• Step 3: 
    Find out the best control options for the target weed. This could be spraying or sometimes manual removal.

If you need help identifying a plant you don’t recognise, contact your local PGG Wrightson Technical Field Representative.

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Think zinc to protect against facial eczema

Managing Facial Eczema (FE) requires a multipronged approach that involves reducing spore intake and providing zinc as a prophylaxis and therapy. 

FE is caused by a mycotoxin produced by the fungus Pithomyces chartarum growing in pasture dead matter. This fungus multiplies rapidly when overnight temperatures are above 13 degrees Celsius and when there is moisture available. The fungal spores are ingested by livestock and release a toxin called sporidesmin, which is concentrated in the bile of the liver causing significant liver damage. This causes phylloerythrin, a breakdown product of chlorophyll which builds up in the blood stream and reacts with sunlight causing photosensitivity and the lesions we recognise as FE. By the time you see the physical signs of FE, there is already significant liver damage in a large proportion of the mob. 

Zinc helps to reduce FE incidence. The mycotoxin in sporidesmin is a thiol compound. Thiols react with certain metals to form stable compounds called mercaptides that do not cause tissue damage. Zinc is a mercaptide forming metal and is able to prevent and limit tissue damage from the sporidesmin. It is important to note that chelated zinc does not have this protective effect. 

Zinc prevention needs to occur two to three weeks prior to the risk period to build up protective levels in the animal (see Zinc dosing steps). When spore counts are rising towards 30,000, begin zinc supplementation so that by the time counts actually reach 30,000, the animals are receiving 2 g of zinc per 100 kg. 

The most effective treatment for preventing facial eczema is the use of The Time Capsule®. It contains zinc oxide, providing four weeks protection in cattle and six weeks in sheep. Repeated treatments extend this protection period. It is a safe and easy-to-use bolus, that leaves no residue and removes the guess work from dosing.

In a 2019 trial¹, The Time Capsule was administered to cattle on two farms over a period of two months. Animals were blood sampled and weighed each week to determine liver function and serum zinc levels. The Time Capsule performed well with serum zinc levels rising quickly in all animals to be greater than the protective level of 18 umol per L at the first sampling one week after administration. The levels remained consistently protective through the eight week study.

Liver function in the animals remained well within the normal parameters indicating that the cattle were protected. There was no relationship seen between the serum zinc levels and weight gain. Weight gain was not affected by the zinc treatment on the two farms.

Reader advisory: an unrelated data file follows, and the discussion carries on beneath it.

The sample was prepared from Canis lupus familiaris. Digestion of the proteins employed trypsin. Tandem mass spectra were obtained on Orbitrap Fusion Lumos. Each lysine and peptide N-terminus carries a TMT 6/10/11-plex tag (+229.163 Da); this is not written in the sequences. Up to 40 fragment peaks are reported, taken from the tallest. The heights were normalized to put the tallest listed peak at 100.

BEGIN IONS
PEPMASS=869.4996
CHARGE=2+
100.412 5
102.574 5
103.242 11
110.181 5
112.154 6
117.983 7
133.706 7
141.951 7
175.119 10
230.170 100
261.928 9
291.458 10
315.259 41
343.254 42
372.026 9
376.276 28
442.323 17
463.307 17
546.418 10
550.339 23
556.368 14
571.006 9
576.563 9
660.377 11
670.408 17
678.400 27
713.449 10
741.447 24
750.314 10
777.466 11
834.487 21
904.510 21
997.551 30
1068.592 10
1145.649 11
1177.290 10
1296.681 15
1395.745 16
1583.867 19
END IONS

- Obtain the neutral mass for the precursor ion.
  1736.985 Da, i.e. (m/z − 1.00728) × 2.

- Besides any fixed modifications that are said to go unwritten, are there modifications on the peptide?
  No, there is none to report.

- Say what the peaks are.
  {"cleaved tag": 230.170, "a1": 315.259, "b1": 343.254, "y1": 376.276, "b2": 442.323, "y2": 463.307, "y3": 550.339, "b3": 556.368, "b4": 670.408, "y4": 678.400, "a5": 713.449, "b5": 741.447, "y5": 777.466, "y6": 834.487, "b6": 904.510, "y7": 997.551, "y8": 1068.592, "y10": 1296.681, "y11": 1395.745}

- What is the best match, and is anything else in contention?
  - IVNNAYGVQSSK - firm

If animals are affected with clinical FE, it is still worthwhile treating them with zinc. Treatment helps to reduce the continuing liver damage and allow for recovery. Zinc can also be supplied through supplementation in water and feed using products like Zinc Oxide, Zinc Sulphate Heptahydrate and Zinc Sulphate Monohydrate. If you are going to supply the zinc through water or feed, give animals an oral drench to lift levels quickly and safely. The zinc content of supplements varies, so check with your PGG Wrightson store or Technical Field Representative to calculate the correct dose for the product you are using. Blood samples can be analysed to check that the animals are receiving a protective dose.

For more advice around FE treatment or prevention, contact your local PGG Wrightson Technical Field Representative or store. 

Zinc dosing: Steps for when to start treatment 

  • Step 1: 
    Monitor regional spore counts
    When regional counts trend upwards to reach 20,000, continue to Step 2.
  • Step 2: 
    Monitor farm specific counts
    Choose four paddocks that are representative of the farm. When farm specific counts rise to reach 30,000 continue to Step 3.
  • Step 3: 
    Weigh a selection of cattle
    Accurate live weight measurement is essential to ensure the correct bolus size or mixing rate is being used. Guesswork leads to error!
  • Step 4: 
    Dose cattle with full zinc rates
    If spore counts are over 30,000, cattle should be dosed with a full dose of zinc: 2 g of elemental zinc per 100 kg liveweight per day.
  • Step 5: 
    Is my programme working?
    Have you checked your dosing method is effective? Recent New Zealand trial work¹ has highlighted that approximately 70 percent of zinc dosing programmes don’t achieve protective levels. Measure serum zinc and GGT three to six weeks into your programme.

 ¹ 2019 New Zealand trial approved by an animal ethics commitee, conducted by an independent research company.